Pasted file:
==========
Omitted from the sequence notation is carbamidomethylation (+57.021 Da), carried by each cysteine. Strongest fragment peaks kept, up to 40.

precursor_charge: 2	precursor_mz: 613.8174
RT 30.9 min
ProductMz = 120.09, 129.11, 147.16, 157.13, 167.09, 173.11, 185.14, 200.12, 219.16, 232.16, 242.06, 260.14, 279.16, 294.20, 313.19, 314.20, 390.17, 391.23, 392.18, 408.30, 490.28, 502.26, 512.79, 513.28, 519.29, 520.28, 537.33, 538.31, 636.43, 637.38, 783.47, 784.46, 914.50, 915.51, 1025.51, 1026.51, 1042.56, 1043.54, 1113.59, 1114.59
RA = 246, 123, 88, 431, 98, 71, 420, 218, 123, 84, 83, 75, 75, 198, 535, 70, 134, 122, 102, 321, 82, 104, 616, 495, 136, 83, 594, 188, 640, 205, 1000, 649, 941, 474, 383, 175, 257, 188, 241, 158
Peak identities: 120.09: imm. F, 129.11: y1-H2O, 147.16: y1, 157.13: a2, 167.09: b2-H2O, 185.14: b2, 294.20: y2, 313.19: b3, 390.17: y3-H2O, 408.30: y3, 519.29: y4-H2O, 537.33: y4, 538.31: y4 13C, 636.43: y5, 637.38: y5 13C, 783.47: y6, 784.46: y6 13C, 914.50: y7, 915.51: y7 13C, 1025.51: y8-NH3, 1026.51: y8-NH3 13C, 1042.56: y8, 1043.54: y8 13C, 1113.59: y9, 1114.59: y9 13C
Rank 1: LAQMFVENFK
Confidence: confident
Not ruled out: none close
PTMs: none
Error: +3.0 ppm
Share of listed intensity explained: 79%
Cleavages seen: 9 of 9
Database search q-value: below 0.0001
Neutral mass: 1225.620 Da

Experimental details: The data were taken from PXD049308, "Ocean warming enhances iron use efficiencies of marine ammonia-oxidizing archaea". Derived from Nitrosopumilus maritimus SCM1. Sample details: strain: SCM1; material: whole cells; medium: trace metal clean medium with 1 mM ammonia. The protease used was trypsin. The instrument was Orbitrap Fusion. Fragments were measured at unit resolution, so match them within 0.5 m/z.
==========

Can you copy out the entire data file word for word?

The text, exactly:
Omitted from the sequence notation is carbamidomethylation (+57.021 Da), carried by each cysteine. Strongest fragment peaks kept, up to 40.

precursor_charge: 2	precursor_mz: 613.8174
RT 30.9 min
ProductMz = 120.09, 129.11, 147.16, 157.13, 167.09, 173.11, 185.14, 200.12, 219.16, 232.16, 242.06, 260.14, 279.16, 294.20, 313.19, 314.20, 390.17, 391.23, 392.18, 408.30, 490.28, 502.26, 512.79, 513.28, 519.29, 520.28, 537.33, 538.31, 636.43, 637.38, 783.47, 784.46, 914.50, 915.51, 1025.51, 1026.51, 1042.56, 1043.54, 1113.59, 1114.59
RA = 246, 123, 88, 431, 98, 71, 420, 218, 123, 84, 83, 75, 75, 198, 535, 70, 134, 122, 102, 321, 82, 104, 616, 495, 136, 83, 594, 188, 640, 205, 1000, 649, 941, 474, 383, 175, 257, 188, 241, 158
Peak identities: 120.09: imm. F, 129.11: y1-H2O, 147.16: y1, 157.13: a2, 167.09: b2-H2O, 185.14: b2, 294.20: y2, 313.19: b3, 390.17: y3-H2O, 408.30: y3, 519.29: y4-H2O, 537.33: y4, 538.31: y4 13C, 636.43: y5, 637.38: y5 13C, 783.47: y6, 784.46: y6 13C, 914.50: y7, 915.51: y7 13C, 1025.51: y8-NH3, 1026.51: y8-NH3 13C, 1042.56: y8, 1043.54: y8 13C, 1113.59: y9, 1114.59: y9 13C
Rank 1: LAQMFVENFK
Confidence: confident
Not ruled out: none close
PTMs: none
Error: +3.0 ppm
Share of listed intensity explained: 79%
Cleavages seen: 9 of 9
Database search q-value: below 0.0001
Neutral mass: 1225.620 Da

Experimental details: The data were taken from PXD049308, "Ocean warming enhances iron use efficiencies of marine ammonia-oxidizing archaea". Derived from Nitrosopumilus maritimus SCM1. Sample details: strain: SCM1; material: whole cells; medium: trace metal clean medium with 1 mM ammonia. The protease used was trypsin. The instrument was Orbitrap Fusion. Fragments were measured at unit resolution, so match them within 0.5 m/z.